Written by students of FC1750.06
at Founders College, York University
Vol.2, no. 3, June-August, 1997
The group responsible for inciting this spirit of rebellion founded and contributed to the Today magazine during its short period of publication from 1978 to 1980. Three of the most famous writers of that period were Bei Dao, Gu Cheng, and Shu Ting, best known for their so-called "misty" poetry. In the broad sense of the word, it means "vague," "indirect," and "elusive." Despite the diverse stylistic approaches, three common themes recur--individualism and self expression, human relationship with the natural worlds, and the struggle against oppression.
In the late 1970s, Zhao Zhenkai (Bei Dao), then an aspiring poet, got together frequently with friends and colleagues and talked about starting a literary magazine that would give voice to the emerging authors. The future of China's cultural tradition would rest in their hands. At that time, the Cultural Revolution was just ending and the situation was volatile, with various politicians hoping to be Mao Tsetung's successor. Deng Xiaoping was poised to receive this honor, and in order to gain the support of the people, Deng fully endorsed the Democracy Wall Movement in 1978. This movement allowed the people to express their grievances with the government and their discontent with the outcome of the Cultural Revolution.
Under such circumstances, Zhao Zhenkai's plan for a literary journal flourished. The pages of the first issue of Today (Jiantian) were among the initial writings on the Wall, and from 1978 to 1980, the magazine continued publishing, giving new talents a voice to be heard. Publishing under the pseudonym Bei Dao, Zhao Zhenkai's literary career took off.
In 1980 Deng Xiaoping came into power, and he put a stop to the "spiritual pollution" caused by this magazine. The writers then had to take their work underground. In an interview with Siobhan La Pianan (1994, online), Bei Dao noted that there were periods during the next eight or nine years when his poetry was published in official journals as a source for discussion and debate but the attitude of the government towards his work was so unpredictable that it was hard to know how it would be taken. Finally, in 1989 the magazine resumed publication, this time out of Stockholm. Bei Dao and Gu Cheng were banished from China, giving them the unfortunate position of being writers in exile. Shu Ting still lives incognito in southern China. (See "Writers-in-exile after Tiananmen," Road to East Asia.)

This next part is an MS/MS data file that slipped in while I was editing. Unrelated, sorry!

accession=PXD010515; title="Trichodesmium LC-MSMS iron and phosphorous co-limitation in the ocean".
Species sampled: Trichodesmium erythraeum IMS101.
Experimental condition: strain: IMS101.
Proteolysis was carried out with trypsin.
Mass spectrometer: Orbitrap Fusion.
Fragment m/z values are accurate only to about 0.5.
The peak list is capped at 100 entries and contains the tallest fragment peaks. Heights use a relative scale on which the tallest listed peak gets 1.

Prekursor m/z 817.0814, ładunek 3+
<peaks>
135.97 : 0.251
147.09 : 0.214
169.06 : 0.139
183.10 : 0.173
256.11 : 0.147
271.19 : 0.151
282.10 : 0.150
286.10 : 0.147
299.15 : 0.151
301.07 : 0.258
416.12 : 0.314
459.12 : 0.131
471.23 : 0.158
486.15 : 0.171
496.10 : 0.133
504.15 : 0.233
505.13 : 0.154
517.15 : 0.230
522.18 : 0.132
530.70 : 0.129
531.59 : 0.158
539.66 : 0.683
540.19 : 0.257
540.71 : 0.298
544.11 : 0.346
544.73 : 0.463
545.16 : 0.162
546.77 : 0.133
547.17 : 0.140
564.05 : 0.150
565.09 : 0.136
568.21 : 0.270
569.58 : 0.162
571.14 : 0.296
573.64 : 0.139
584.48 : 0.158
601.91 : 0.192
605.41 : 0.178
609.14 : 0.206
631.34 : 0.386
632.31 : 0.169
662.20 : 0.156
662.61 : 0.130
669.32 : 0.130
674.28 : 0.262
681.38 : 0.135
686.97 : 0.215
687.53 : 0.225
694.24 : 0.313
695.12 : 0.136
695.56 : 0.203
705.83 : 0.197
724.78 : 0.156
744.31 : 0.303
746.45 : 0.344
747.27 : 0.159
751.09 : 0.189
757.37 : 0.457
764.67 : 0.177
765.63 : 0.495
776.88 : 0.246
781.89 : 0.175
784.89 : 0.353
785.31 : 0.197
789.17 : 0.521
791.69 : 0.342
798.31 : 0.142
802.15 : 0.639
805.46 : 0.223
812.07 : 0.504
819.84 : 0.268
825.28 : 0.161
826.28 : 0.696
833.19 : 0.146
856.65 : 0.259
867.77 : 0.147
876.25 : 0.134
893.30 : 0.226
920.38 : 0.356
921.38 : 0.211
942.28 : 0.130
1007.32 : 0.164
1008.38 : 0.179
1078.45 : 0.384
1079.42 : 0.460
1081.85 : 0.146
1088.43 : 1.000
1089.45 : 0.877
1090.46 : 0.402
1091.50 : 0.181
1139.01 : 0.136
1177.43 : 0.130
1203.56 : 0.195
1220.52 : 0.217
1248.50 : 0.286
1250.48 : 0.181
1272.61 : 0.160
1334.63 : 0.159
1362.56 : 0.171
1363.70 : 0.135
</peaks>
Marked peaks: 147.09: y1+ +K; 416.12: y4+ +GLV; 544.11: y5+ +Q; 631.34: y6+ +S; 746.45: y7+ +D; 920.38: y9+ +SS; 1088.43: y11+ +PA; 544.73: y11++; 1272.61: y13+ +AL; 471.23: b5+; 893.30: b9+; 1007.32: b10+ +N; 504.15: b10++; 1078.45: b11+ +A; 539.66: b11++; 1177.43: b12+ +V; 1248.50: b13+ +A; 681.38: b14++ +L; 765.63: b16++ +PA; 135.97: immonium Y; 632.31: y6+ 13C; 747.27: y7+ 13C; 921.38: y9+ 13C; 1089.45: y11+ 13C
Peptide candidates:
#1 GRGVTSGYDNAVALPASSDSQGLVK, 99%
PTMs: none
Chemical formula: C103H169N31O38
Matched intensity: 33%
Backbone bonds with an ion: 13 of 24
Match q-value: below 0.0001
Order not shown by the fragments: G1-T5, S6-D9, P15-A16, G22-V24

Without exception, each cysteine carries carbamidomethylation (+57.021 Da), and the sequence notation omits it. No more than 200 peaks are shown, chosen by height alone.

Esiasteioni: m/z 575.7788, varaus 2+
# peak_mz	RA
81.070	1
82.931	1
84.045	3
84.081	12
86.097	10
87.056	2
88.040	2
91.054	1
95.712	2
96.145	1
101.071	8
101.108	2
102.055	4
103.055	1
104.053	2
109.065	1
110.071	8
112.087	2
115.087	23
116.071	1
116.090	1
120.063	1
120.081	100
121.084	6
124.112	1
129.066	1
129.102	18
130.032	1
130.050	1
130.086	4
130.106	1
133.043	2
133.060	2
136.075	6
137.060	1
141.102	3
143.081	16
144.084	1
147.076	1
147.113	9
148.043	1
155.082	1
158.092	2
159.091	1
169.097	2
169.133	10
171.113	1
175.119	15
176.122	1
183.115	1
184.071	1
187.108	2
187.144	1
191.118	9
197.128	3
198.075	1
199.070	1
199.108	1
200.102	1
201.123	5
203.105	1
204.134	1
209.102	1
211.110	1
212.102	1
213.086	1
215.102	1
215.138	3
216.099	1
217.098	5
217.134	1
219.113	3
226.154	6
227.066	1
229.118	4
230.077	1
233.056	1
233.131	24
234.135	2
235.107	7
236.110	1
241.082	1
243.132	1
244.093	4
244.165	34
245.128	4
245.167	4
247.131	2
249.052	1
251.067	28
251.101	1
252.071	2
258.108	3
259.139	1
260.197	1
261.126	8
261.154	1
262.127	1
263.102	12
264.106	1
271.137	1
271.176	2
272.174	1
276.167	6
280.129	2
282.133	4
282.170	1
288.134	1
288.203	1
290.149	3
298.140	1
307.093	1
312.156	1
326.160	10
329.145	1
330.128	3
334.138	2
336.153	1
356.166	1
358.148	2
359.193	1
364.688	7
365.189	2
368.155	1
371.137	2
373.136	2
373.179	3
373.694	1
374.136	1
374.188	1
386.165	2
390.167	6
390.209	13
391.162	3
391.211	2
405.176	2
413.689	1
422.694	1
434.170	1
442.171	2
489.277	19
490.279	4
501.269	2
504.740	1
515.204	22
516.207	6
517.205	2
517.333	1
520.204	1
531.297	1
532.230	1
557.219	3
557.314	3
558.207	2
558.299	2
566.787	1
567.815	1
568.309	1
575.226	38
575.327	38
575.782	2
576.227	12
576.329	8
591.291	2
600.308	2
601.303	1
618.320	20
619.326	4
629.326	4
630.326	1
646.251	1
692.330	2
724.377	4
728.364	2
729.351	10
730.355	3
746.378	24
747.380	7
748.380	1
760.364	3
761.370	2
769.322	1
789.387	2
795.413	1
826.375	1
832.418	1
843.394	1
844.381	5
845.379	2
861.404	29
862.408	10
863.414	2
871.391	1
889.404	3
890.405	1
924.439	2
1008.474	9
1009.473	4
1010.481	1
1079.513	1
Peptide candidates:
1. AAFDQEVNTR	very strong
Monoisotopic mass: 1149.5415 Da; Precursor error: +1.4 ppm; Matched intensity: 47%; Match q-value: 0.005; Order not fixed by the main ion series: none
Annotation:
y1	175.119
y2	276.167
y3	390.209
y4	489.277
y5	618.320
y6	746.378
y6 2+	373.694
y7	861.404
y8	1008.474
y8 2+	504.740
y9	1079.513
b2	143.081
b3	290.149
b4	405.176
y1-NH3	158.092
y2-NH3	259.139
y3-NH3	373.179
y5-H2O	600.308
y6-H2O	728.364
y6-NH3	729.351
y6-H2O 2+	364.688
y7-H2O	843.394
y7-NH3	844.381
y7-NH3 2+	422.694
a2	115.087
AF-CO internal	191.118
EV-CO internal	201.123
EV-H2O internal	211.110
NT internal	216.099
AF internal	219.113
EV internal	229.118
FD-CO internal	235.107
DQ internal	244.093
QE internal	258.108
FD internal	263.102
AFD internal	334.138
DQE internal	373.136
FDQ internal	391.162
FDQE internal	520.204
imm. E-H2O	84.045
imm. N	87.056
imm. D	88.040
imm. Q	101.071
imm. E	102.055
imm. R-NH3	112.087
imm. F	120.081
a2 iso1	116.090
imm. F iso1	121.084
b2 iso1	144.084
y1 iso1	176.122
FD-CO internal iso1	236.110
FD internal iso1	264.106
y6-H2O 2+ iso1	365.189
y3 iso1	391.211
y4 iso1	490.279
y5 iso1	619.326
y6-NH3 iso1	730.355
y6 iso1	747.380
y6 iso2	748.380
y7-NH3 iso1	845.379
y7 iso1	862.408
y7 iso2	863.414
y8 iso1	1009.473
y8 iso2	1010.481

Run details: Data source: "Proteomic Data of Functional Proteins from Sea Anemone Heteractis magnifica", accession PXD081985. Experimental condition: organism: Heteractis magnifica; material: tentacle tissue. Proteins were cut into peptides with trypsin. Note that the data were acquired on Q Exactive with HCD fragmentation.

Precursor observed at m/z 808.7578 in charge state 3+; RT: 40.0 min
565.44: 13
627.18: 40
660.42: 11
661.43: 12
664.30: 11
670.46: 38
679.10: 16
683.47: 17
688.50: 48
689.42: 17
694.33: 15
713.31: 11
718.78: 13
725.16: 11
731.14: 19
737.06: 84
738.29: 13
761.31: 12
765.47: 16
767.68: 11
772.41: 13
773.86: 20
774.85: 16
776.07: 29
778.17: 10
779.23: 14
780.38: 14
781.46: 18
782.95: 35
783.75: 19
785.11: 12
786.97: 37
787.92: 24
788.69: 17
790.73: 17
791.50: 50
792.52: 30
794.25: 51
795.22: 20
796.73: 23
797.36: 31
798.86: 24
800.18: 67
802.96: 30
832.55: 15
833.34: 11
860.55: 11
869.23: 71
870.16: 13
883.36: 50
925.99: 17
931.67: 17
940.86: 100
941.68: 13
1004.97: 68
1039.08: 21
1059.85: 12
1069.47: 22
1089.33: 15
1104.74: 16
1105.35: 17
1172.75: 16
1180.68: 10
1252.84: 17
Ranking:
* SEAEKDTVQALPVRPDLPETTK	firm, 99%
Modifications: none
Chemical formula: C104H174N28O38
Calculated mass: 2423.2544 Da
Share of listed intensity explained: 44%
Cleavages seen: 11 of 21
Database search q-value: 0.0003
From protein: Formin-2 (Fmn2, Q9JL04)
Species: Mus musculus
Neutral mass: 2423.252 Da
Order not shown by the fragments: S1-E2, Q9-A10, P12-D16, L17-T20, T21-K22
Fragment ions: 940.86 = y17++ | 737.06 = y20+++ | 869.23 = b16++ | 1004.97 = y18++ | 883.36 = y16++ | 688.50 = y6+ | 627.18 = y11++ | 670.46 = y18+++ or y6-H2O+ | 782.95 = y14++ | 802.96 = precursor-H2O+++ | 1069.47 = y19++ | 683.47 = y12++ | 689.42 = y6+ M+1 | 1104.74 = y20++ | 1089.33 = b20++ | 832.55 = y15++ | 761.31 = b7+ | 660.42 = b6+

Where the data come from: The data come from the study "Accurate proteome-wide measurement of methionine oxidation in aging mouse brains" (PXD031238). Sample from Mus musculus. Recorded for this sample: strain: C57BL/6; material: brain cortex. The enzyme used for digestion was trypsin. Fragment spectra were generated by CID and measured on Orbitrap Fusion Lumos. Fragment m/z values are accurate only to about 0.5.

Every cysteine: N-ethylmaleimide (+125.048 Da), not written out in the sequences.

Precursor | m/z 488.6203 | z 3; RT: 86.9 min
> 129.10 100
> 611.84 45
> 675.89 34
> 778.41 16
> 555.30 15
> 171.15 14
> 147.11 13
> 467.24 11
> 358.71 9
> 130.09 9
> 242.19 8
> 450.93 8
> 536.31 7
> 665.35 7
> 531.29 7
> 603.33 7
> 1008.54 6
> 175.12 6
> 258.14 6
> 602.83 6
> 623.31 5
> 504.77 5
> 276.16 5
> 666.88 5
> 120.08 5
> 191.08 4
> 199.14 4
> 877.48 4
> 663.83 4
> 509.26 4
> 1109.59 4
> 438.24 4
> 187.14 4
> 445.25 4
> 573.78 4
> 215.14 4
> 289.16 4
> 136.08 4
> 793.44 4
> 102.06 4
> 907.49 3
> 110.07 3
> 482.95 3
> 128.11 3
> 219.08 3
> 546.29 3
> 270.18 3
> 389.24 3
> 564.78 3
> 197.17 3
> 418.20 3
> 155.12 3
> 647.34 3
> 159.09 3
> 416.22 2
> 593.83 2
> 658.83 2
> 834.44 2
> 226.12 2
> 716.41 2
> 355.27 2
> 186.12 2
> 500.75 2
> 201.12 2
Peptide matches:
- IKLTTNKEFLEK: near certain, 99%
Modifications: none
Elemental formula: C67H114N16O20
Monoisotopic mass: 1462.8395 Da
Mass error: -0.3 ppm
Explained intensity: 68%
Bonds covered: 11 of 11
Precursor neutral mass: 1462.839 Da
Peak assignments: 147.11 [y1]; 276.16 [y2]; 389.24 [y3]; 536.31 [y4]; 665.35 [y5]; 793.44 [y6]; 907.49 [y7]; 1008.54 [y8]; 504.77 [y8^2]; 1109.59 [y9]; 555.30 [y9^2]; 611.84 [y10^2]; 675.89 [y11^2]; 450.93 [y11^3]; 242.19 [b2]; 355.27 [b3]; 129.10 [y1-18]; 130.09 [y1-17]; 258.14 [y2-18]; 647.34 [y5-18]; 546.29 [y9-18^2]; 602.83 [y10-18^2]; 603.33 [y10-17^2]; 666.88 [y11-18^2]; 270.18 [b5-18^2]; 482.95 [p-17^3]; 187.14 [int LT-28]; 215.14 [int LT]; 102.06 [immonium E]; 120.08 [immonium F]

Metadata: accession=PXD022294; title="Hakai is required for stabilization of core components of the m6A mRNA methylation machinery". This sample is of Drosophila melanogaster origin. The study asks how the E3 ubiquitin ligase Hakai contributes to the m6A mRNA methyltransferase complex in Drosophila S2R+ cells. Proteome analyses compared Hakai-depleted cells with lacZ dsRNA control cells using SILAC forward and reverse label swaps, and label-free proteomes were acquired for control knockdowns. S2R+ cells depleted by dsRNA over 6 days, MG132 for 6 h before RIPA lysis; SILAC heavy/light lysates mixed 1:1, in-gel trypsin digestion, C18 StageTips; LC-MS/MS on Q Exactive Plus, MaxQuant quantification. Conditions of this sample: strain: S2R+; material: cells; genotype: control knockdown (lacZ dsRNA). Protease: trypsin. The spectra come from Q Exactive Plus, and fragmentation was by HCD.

All these poets have a strong sense of self and repeatedly focus on this aspect in their work. It transmits spontaneously personal feelings and a desire for free expressions as an individual rather than as a group or a nation. In this way, their work appears to be far less politically motivated since they do not focus on class struggle or class character.
The desire for self-expression is obvious in Shu Ting's poem "Gifts," anthologized in Trees on the Mountain:
As for Bei Dao, he shouts out his personal vow in "the Answer," also anthologized in Trees on the Mountains:
Compared with Bei Dao, Gu Cheng expresses himself in a more subdued way, using nature to demonstrate the need for a separation of the individual from tradition. In his poem "Smoking," (in UNDERSKY UNDERGROUND, trans. by Gregory B. Lee, 1992), Gu Cheng writes:
Gu Cheng writes about nature and celebrates its beauty. Shu Ting does the same in "Gifts," in which she dreams of herself as a nurturing pond to be sucked "dry" by the willows and ferns. The poem ends with "All that I feel/ Is the gift of the earth." An appreciation for nature's gifts is common among the three poets as there is a certain fascination with all aspects of creation, be it by the hand of God or by the hand of man. Gu Cheng has captured this theme well in his poem "For My Revered Master Hans Andersen" (Trees on the Mountain, 211), in which story telling is compared to the craftsmanship of a carpenter. It involves a gentle hand, one that can work with the wood, not against its grain, to create an art piece:
A glimmer of hope remains amid all the carnage and bloodshed in a poem by Shu Ting (Trees on the Mountain, 63), which delivers a positive message laced with melancholy. She writes: "Not all souls/ can be trampled underfoot/ to rot in the mud." Although hope is a heavy load to bear, the poet chooses to cherish it. These conflicting emotions are evident in Bei Dao's work as well. He mixes hope with cynicism in "All," which asks the reader to re-evaluate our perception of hope and happiness: "All hope carries annotations/ all faith carries groans" (Trees on the Mountain, 62).
References to freedom and the need to expose dishonesty and cruelty are important elements in the works of the trio. Although the three poets share similar preoccupations with the human condition, their poems express personal feelings rather than ideas on political issues. A spiritual journey, a look into the soul, and reflections on a single thought are recurring themes, which at times are inseparable from freedom of expression, the bond between humanity and nature, and the determined spirit to combat oppression.
La Piana, Siobahn. "Visiting Artist Bei Dao: Poet in Exile." An interview published online by International Institute, 1994.
Lee, Gregory B. trans. Undersky Underground. London: Wellsweep Press, 1992.
Soong, Stephen C. and John Minford, ed. Trees on the Mountain: an Anthology of New Chinese Writing. Hong Kong: The Chinese University Press, 1986.
Tong, Shen and Marianne Yen. Almost a Revolution. New York: Harper Perennial, 1990.
Wai, Isabella. "Writers-in exile after Tiananmen: An Interview with Oliver Kramer." Road to East Asia (June- August, 1996). Online.
Illustration by Julie Shim